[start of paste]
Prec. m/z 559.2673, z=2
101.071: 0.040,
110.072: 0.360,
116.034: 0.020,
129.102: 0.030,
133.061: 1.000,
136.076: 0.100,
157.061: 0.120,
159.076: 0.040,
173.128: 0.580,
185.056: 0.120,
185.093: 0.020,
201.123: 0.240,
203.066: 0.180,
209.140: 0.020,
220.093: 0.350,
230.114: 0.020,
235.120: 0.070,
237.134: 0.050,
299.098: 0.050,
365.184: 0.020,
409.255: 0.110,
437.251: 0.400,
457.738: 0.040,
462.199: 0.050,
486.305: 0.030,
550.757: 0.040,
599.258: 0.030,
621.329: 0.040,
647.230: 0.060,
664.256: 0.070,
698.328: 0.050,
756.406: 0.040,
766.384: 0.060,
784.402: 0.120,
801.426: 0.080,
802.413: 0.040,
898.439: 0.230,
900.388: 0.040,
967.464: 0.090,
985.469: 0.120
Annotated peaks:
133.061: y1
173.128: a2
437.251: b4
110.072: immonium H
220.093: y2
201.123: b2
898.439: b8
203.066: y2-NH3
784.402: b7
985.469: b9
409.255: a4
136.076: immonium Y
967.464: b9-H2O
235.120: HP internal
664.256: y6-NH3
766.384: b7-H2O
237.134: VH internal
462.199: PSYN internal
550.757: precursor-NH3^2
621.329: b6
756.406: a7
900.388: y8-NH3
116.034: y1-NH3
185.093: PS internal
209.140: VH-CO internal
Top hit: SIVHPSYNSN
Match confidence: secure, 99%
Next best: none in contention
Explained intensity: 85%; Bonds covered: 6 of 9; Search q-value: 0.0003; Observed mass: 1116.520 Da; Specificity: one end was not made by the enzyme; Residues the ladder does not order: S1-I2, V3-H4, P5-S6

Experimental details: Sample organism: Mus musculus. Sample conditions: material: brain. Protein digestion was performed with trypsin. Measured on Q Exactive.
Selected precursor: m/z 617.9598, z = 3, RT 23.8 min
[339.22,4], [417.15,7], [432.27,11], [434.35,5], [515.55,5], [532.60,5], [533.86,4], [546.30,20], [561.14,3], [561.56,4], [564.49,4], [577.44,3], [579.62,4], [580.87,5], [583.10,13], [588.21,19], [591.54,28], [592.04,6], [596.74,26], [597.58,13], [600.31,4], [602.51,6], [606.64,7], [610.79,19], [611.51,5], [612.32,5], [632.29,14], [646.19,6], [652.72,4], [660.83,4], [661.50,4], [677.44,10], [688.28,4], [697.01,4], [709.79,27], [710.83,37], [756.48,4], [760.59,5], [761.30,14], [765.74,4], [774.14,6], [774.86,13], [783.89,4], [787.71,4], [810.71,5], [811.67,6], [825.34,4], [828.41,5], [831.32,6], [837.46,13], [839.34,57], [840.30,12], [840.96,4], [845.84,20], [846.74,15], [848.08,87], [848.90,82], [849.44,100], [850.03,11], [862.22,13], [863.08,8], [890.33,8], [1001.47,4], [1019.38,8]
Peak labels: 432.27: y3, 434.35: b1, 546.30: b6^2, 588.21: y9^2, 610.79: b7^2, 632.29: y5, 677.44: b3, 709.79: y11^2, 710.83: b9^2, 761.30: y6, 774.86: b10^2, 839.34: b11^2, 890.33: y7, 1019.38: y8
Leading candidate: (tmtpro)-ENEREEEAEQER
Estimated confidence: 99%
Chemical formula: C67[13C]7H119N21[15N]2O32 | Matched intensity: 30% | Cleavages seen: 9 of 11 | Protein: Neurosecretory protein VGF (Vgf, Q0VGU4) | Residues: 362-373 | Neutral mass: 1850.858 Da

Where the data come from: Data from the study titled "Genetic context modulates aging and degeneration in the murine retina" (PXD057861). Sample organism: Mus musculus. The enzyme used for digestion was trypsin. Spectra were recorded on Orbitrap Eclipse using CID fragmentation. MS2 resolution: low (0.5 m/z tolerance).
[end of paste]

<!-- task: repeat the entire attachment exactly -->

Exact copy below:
Prec. m/z 559.2673, z=2
101.071: 0.040,
110.072: 0.360,
116.034: 0.020,
129.102: 0.030,
133.061: 1.000,
136.076: 0.100,
157.061: 0.120,
159.076: 0.040,
173.128: 0.580,
185.056: 0.120,
185.093: 0.020,
201.123: 0.240,
203.066: 0.180,
209.140: 0.020,
220.093: 0.350,
230.114: 0.020,
235.120: 0.070,
237.134: 0.050,
299.098: 0.050,
365.184: 0.020,
409.255: 0.110,
437.251: 0.400,
457.738: 0.040,
462.199: 0.050,
486.305: 0.030,
550.757: 0.040,
599.258: 0.030,
621.329: 0.040,
647.230: 0.060,
664.256: 0.070,
698.328: 0.050,
756.406: 0.040,
766.384: 0.060,
784.402: 0.120,
801.426: 0.080,
802.413: 0.040,
898.439: 0.230,
900.388: 0.040,
967.464: 0.090,
985.469: 0.120
Annotated peaks:
133.061: y1
173.128: a2
437.251: b4
110.072: immonium H
220.093: y2
201.123: b2
898.439: b8
203.066: y2-NH3
784.402: b7
985.469: b9
409.255: a4
136.076: immonium Y
967.464: b9-H2O
235.120: HP internal
664.256: y6-NH3
766.384: b7-H2O
237.134: VH internal
462.199: PSYN internal
550.757: precursor-NH3^2
621.329: b6
756.406: a7
900.388: y8-NH3
116.034: y1-NH3
185.093: PS internal
209.140: VH-CO internal
Top hit: SIVHPSYNSN
Match confidence: secure, 99%
Next best: none in contention
Explained intensity: 85%; Bonds covered: 6 of 9; Search q-value: 0.0003; Observed mass: 1116.520 Da; Specificity: one end was not made by the enzyme; Residues the ladder does not order: S1-I2, V3-H4, P5-S6

Experimental details: Sample organism: Mus musculus. Sample conditions: material: brain. Protein digestion was performed with trypsin. Measured on Q Exactive.
Selected precursor: m/z 617.9598, z = 3, RT 23.8 min
[339.22,4], [417.15,7], [432.27,11], [434.35,5], [515.55,5], [532.60,5], [533.86,4], [546.30,20], [561.14,3], [561.56,4], [564.49,4], [577.44,3], [579.62,4], [580.87,5], [583.10,13], [588.21,19], [591.54,28], [592.04,6], [596.74,26], [597.58,13], [600.31,4], [602.51,6], [606.64,7], [610.79,19], [611.51,5], [612.32,5], [632.29,14], [646.19,6], [652.72,4], [660.83,4], [661.50,4], [677.44,10], [688.28,4], [697.01,4], [709.79,27], [710.83,37], [756.48,4], [760.59,5], [761.30,14], [765.74,4], [774.14,6], [774.86,13], [783.89,4], [787.71,4], [810.71,5], [811.67,6], [825.34,4], [828.41,5], [831.32,6], [837.46,13], [839.34,57], [840.30,12], [840.96,4], [845.84,20], [846.74,15], [848.08,87], [848.90,82], [849.44,100], [850.03,11], [862.22,13], [863.08,8], [890.33,8], [1001.47,4], [1019.38,8]
Peak labels: 432.27: y3, 434.35: b1, 546.30: b6^2, 588.21: y9^2, 610.79: b7^2, 632.29: y5, 677.44: b3, 709.79: y11^2, 710.83: b9^2, 761.30: y6, 774.86: b10^2, 839.34: b11^2, 890.33: y7, 1019.38: y8
Leading candidate: (tmtpro)-ENEREEEAEQER
Estimated confidence: 99%
Chemical formula: C67[13C]7H119N21[15N]2O32 | Matched intensity: 30% | Cleavages seen: 9 of 11 | Protein: Neurosecretory protein VGF (Vgf, Q0VGU4) | Residues: 362-373 | Neutral mass: 1850.858 Da

Where the data come from: Data from the study titled "Genetic context modulates aging and degeneration in the murine retina" (PXD057861). Sample organism: Mus musculus. The enzyme used for digestion was trypsin. Spectra were recorded on Orbitrap Eclipse using CID fragmentation. MS2 resolution: low (0.5 m/z tolerance).